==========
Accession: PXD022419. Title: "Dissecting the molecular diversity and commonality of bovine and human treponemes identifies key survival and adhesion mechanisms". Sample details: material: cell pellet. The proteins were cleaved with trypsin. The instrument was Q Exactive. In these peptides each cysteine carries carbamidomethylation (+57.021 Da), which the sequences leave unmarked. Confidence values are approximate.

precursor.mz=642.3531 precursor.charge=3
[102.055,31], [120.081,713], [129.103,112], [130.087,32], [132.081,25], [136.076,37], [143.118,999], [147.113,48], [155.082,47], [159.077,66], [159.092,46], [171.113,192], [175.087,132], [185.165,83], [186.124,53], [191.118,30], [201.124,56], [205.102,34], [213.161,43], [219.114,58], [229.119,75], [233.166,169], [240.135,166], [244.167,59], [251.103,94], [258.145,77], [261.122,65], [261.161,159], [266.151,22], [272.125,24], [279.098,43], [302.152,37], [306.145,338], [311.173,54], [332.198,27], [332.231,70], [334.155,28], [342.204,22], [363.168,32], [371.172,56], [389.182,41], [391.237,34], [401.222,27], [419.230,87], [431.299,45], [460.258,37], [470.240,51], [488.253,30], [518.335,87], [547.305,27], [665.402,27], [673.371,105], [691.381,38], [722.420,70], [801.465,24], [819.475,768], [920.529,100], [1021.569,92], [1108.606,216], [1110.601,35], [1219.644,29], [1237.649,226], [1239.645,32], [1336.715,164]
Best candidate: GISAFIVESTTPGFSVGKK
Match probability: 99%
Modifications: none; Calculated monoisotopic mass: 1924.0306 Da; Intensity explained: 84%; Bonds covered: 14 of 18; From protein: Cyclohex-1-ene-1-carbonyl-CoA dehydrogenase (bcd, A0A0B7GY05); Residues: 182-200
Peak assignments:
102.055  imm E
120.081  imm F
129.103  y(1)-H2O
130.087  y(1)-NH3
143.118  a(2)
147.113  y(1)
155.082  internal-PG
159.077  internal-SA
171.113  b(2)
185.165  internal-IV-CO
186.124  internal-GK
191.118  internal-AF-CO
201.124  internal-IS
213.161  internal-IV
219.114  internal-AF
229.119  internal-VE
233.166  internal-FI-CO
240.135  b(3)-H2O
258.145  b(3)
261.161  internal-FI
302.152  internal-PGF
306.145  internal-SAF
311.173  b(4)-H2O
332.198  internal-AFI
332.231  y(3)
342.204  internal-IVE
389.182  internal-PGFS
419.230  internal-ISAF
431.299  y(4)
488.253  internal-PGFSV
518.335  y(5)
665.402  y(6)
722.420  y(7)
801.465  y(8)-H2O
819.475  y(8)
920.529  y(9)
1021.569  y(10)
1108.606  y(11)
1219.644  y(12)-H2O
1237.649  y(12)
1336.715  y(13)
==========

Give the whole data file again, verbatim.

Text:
Accession: PXD022419. Title: "Dissecting the molecular diversity and commonality of bovine and human treponemes identifies key survival and adhesion mechanisms". Sample details: material: cell pellet. The proteins were cleaved with trypsin. The instrument was Q Exactive. In these peptides each cysteine carries carbamidomethylation (+57.021 Da), which the sequences leave unmarked. Confidence values are approximate.

precursor.mz=642.3531 precursor.charge=3
[102.055,31], [120.081,713], [129.103,112], [130.087,32], [132.081,25], [136.076,37], [143.118,999], [147.113,48], [155.082,47], [159.077,66], [159.092,46], [171.113,192], [175.087,132], [185.165,83], [186.124,53], [191.118,30], [201.124,56], [205.102,34], [213.161,43], [219.114,58], [229.119,75], [233.166,169], [240.135,166], [244.167,59], [251.103,94], [258.145,77], [261.122,65], [261.161,159], [266.151,22], [272.125,24], [279.098,43], [302.152,37], [306.145,338], [311.173,54], [332.198,27], [332.231,70], [334.155,28], [342.204,22], [363.168,32], [371.172,56], [389.182,41], [391.237,34], [401.222,27], [419.230,87], [431.299,45], [460.258,37], [470.240,51], [488.253,30], [518.335,87], [547.305,27], [665.402,27], [673.371,105], [691.381,38], [722.420,70], [801.465,24], [819.475,768], [920.529,100], [1021.569,92], [1108.606,216], [1110.601,35], [1219.644,29], [1237.649,226], [1239.645,32], [1336.715,164]
Best candidate: GISAFIVESTTPGFSVGKK
Match probability: 99%
Modifications: none; Calculated monoisotopic mass: 1924.0306 Da; Intensity explained: 84%; Bonds covered: 14 of 18; From protein: Cyclohex-1-ene-1-carbonyl-CoA dehydrogenase (bcd, A0A0B7GY05); Residues: 182-200
Peak assignments:
102.055  imm E
120.081  imm F
129.103  y(1)-H2O
130.087  y(1)-NH3
143.118  a(2)
147.113  y(1)
155.082  internal-PG
159.077  internal-SA
171.113  b(2)
185.165  internal-IV-CO
186.124  internal-GK
191.118  internal-AF-CO
201.124  internal-IS
213.161  internal-IV
219.114  internal-AF
229.119  internal-VE
233.166  internal-FI-CO
240.135  b(3)-H2O
258.145  b(3)
261.161  internal-FI
302.152  internal-PGF
306.145  internal-SAF
311.173  b(4)-H2O
332.198  internal-AFI
332.231  y(3)
342.204  internal-IVE
389.182  internal-PGFS
419.230  internal-ISAF
431.299  y(4)
488.253  internal-PGFSV
518.335  y(5)
665.402  y(6)
722.420  y(7)
801.465  y(8)-H2O
819.475  y(8)
920.529  y(9)
1021.569  y(10)
1108.606  y(11)
1219.644  y(12)-H2O
1237.649  y(12)
1336.715  y(13)